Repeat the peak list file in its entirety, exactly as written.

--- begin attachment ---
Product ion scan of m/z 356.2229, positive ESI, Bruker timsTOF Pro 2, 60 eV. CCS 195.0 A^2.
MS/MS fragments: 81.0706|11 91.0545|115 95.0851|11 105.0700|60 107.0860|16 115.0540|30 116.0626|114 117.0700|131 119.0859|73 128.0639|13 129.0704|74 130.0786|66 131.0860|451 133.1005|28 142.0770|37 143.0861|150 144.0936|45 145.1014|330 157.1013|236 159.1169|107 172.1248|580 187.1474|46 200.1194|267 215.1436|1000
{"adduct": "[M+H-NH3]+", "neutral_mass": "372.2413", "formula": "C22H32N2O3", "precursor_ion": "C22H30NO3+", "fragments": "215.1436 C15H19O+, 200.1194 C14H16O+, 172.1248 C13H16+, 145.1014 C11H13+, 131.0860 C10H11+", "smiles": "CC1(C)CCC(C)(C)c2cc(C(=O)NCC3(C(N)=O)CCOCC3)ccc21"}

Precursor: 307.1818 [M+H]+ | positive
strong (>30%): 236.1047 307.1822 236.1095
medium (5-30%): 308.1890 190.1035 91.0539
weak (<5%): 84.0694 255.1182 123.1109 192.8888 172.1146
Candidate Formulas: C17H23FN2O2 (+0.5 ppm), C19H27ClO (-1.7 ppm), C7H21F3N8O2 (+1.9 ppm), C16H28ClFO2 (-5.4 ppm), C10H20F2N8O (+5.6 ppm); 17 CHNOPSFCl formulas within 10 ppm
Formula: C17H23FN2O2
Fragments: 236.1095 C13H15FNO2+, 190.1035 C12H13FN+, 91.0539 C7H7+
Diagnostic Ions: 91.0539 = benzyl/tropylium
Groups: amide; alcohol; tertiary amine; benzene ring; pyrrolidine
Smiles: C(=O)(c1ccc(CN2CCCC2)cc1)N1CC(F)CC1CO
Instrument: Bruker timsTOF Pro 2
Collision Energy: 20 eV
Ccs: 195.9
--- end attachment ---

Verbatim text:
Product ion scan of m/z 356.2229, positive ESI, Bruker timsTOF Pro 2, 60 eV. CCS 195.0 A^2.
MS/MS fragments: 81.0706|11 91.0545|115 95.0851|11 105.0700|60 107.0860|16 115.0540|30 116.0626|114 117.0700|131 119.0859|73 128.0639|13 129.0704|74 130.0786|66 131.0860|451 133.1005|28 142.0770|37 143.0861|150 144.0936|45 145.1014|330 157.1013|236 159.1169|107 172.1248|580 187.1474|46 200.1194|267 215.1436|1000
{"adduct": "[M+H-NH3]+", "neutral_mass": "372.2413", "formula": "C22H32N2O3", "precursor_ion": "C22H30NO3+", "fragments": "215.1436 C15H19O+, 200.1194 C14H16O+, 172.1248 C13H16+, 145.1014 C11H13+, 131.0860 C10H11+", "smiles": "CC1(C)CCC(C)(C)c2cc(C(=O)NCC3(C(N)=O)CCOCC3)ccc21"}

Precursor: 307.1818 [M+H]+ | positive
strong (>30%): 236.1047 307.1822 236.1095
medium (5-30%): 308.1890 190.1035 91.0539
weak (<5%): 84.0694 255.1182 123.1109 192.8888 172.1146
Candidate Formulas: C17H23FN2O2 (+0.5 ppm), C19H27ClO (-1.7 ppm), C7H21F3N8O2 (+1.9 ppm), C16H28ClFO2 (-5.4 ppm), C10H20F2N8O (+5.6 ppm); 17 CHNOPSFCl formulas within 10 ppm
Formula: C17H23FN2O2
Fragments: 236.1095 C13H15FNO2+, 190.1035 C12H13FN+, 91.0539 C7H7+
Diagnostic Ions: 91.0539 = benzyl/tropylium
Groups: amide; alcohol; tertiary amine; benzene ring; pyrrolidine
Smiles: C(=O)(c1ccc(CN2CCCC2)cc1)N1CC(F)CC1CO
Instrument: Bruker timsTOF Pro 2
Collision Energy: 20 eV
Ccs: 195.9